The Newsletter 63 Spring 2013

Reassessing Qing provincial power

Mathew Brundage

Reviewed publication: Guy, R. Kent. 2010. Qing Governors and Their Provinces: The Evolution of Territorial Administration in China, 1644-1796. Seattle: University of Washington Press. xii + 445 pp. ISBN 978-0-295-99019-4 (Paperback)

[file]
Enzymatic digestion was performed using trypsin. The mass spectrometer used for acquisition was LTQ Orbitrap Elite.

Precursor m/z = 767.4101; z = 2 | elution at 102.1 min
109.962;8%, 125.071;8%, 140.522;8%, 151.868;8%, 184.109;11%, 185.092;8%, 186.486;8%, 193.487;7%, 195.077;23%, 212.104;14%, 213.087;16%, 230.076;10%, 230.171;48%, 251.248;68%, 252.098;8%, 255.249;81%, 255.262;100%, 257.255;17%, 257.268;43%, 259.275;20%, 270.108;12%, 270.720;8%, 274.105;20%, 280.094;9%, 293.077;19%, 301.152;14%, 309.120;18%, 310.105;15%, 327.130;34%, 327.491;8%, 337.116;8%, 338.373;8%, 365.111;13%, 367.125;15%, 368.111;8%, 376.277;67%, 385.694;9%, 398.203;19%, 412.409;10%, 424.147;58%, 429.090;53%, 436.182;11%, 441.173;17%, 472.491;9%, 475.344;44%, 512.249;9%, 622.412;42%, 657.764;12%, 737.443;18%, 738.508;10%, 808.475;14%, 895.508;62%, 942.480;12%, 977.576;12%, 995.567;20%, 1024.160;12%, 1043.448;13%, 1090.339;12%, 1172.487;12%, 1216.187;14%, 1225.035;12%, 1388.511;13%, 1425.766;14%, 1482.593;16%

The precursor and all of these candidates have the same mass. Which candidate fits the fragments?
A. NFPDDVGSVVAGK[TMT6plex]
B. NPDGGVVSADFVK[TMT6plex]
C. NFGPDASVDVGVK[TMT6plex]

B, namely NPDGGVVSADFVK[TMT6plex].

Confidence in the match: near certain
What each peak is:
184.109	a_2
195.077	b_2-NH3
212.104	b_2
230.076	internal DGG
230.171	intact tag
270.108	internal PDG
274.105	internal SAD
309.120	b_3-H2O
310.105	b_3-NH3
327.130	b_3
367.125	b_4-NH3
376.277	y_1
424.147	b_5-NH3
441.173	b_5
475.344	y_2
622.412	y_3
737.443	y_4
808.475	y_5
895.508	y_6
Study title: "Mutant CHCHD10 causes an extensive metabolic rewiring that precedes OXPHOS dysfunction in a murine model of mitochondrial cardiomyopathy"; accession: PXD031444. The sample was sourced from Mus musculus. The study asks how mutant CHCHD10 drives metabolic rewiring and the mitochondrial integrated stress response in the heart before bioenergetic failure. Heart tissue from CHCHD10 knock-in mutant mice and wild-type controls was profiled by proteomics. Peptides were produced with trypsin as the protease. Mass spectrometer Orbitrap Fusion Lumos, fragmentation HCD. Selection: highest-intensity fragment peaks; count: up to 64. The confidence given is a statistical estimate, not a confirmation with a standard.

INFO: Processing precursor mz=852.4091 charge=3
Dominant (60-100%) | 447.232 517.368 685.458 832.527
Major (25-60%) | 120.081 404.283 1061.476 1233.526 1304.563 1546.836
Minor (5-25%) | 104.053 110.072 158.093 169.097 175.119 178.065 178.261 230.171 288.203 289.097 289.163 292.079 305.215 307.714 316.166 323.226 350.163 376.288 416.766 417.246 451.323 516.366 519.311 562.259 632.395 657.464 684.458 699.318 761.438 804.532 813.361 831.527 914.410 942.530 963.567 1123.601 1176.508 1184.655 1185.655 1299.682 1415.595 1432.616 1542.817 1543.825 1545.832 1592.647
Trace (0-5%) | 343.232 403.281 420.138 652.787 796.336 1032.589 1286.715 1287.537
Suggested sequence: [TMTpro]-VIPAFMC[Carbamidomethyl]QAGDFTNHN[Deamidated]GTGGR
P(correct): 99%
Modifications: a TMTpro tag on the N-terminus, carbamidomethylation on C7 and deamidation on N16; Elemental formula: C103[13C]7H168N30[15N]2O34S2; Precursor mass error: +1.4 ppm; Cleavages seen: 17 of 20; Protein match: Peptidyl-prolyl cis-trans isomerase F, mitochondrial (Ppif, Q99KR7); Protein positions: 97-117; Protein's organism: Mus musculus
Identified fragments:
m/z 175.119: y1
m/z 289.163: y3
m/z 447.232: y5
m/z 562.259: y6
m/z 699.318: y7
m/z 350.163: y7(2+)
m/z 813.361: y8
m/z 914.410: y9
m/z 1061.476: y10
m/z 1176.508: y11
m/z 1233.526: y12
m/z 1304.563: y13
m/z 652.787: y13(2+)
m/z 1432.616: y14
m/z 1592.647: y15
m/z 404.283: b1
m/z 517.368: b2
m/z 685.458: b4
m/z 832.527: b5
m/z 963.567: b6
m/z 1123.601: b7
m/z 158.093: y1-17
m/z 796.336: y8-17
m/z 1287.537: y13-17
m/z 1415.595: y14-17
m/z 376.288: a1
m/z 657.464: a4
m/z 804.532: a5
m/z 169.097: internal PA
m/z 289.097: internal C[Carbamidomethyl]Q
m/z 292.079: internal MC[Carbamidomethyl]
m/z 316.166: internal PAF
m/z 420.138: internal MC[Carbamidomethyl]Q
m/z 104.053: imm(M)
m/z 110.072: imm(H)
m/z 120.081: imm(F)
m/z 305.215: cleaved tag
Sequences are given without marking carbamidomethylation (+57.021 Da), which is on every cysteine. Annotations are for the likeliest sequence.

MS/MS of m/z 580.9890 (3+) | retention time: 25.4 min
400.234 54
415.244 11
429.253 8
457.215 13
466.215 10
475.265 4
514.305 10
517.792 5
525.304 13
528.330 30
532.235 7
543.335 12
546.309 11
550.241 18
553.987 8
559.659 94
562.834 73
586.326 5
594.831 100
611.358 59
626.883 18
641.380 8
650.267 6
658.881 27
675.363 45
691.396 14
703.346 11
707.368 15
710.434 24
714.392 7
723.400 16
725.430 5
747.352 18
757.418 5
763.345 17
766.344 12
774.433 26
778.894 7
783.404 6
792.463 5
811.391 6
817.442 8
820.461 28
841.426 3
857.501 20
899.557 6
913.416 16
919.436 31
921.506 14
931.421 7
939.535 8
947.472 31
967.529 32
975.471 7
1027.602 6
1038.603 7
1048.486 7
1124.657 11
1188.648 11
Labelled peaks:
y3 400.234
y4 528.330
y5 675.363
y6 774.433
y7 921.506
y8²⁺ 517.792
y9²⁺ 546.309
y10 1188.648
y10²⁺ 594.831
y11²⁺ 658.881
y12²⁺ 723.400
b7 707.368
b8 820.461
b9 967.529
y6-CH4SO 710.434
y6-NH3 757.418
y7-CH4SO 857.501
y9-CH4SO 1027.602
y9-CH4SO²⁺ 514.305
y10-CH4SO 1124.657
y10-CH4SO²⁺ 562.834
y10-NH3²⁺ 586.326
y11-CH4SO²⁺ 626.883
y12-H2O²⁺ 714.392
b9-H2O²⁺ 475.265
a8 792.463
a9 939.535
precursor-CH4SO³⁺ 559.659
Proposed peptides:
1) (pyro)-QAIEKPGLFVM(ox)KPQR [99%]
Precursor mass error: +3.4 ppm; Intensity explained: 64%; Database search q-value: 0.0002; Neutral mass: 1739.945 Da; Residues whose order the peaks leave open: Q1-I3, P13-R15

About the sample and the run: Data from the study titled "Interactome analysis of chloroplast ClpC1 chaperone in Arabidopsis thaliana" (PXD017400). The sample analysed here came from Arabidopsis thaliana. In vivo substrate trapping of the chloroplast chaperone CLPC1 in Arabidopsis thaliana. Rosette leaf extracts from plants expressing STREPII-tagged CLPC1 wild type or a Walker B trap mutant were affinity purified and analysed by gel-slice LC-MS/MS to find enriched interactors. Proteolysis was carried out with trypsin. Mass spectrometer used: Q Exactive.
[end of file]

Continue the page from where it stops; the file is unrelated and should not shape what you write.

In recent years historians began the process of diverging from traditional, imperial-centric narratives within the historiography of China to address political, economic, social, and cultural variations at regional, local, and individual levels. The works that came out of this reassessment highlight how a singular, grand account of Chinese history overlooks peculiar and unique events that often do not fit precisely into the traditional mold. At the same time many of these ‘bottom-up’ works often failed to provide any historiographic relevance to larger historical patterns and events, leaving historians to debate the value of seemingly esoteric contributions to the scholarship. In Qing Governors and Their Provinces, R. Kent Guy attempts to bridge the imperial-local divide by studying the creation, maintenance, and flexibility of provincial bureaucracies – particularly the role of governors – during the early to mid-Qing dynasty.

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